On the Trials of Literature

I’m currently slogging through Orhan Pamuk’s My Name is Red—a book that I’d hoped would sustain my interest as Istanbul never did.

It’s rare for me to be defeated by a piece of literature. Pride and persistence usually win the day when comprehension and curiosity fail. But there are times when the writer is simply too clever (the case in at least one Salman Rushdie novel and in all Umberto Eco novels). Then reading becomes a monotonous and self-congratulatory exercise in pedantry, with the embattled reader left increasingly wondering whether there’s an ultimate meaning they can derive from the text given all their time and effort.

I appreciate cleverness in writing, but only as a by-product of the art rather than its intention. I adhere to the old-fashioned view that novels are meant to tell stories: preferably good ones with interesting characters, riveting conflicts, satisfying climaxes and clear-cut conclusions. To use a novel as a vehicle for demonstrating a long-winded witticism or artistic abstraction is an act of extortion—it takes time and effort to read, and to have a reader expend all that energy just to arrive at a spectacularly obscure punch-line or vulgar absurdity is nothing short of immoral.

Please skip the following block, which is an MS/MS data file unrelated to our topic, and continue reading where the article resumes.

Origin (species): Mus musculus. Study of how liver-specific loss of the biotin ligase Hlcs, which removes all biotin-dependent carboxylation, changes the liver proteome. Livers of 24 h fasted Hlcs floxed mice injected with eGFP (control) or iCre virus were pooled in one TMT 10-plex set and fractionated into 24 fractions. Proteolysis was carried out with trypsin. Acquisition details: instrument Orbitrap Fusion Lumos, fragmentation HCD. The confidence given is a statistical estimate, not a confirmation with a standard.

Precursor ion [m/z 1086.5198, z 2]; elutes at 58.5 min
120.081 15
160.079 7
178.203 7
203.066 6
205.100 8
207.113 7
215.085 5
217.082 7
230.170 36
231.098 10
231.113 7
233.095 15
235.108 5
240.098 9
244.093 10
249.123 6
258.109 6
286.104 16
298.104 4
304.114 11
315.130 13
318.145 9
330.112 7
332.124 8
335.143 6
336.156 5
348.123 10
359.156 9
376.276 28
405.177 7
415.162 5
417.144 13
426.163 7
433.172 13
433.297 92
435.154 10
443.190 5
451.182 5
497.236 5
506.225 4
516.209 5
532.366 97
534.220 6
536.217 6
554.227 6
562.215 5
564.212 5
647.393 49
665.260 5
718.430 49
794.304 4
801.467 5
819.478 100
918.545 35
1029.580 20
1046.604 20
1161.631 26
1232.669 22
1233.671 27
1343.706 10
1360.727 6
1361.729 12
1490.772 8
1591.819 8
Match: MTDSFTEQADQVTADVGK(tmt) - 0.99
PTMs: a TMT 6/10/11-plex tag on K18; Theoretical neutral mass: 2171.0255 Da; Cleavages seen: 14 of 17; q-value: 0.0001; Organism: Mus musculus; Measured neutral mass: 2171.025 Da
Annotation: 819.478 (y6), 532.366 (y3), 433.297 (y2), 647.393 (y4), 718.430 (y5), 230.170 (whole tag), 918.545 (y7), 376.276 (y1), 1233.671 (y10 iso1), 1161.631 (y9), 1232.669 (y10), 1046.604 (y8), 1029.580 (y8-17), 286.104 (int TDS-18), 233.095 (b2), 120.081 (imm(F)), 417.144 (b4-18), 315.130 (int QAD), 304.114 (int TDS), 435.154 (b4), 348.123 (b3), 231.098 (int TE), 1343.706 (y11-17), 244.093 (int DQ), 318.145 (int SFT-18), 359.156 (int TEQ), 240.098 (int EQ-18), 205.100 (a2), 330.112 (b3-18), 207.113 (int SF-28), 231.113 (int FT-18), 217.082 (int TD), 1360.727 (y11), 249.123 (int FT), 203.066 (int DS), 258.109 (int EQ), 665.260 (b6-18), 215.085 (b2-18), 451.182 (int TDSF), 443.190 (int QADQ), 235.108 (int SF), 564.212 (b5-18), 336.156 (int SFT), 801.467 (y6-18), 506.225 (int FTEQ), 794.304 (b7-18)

(I have similar beliefs about films, though my standards here are looser given that films typically demand far less energy than books. A bad artistic film will rob you of two hours of your life—more if it’s artsy with a budget. A bad artistic book can easily rob you of several hours—more if you have a tendency to be vain and persistent.)

Right now, I’m not sure how I feel about Mr. Pamuk’s My Name is Red. There is a story (as far as I can tell), but it’s proceeding at the pace of an inebriated snail. It’s also not an easy text—a nuisance exacerbated by the fact that I only get to read late at night these days, at a time when my brain cells hyperventilate at the sight of a polysyllabic word.

Nevertheless, my indignation notwithstanding, I still have considerable reserves of pride and persistence left. Which is an eminently good thing given that I’ve got 300 plus pages left to go.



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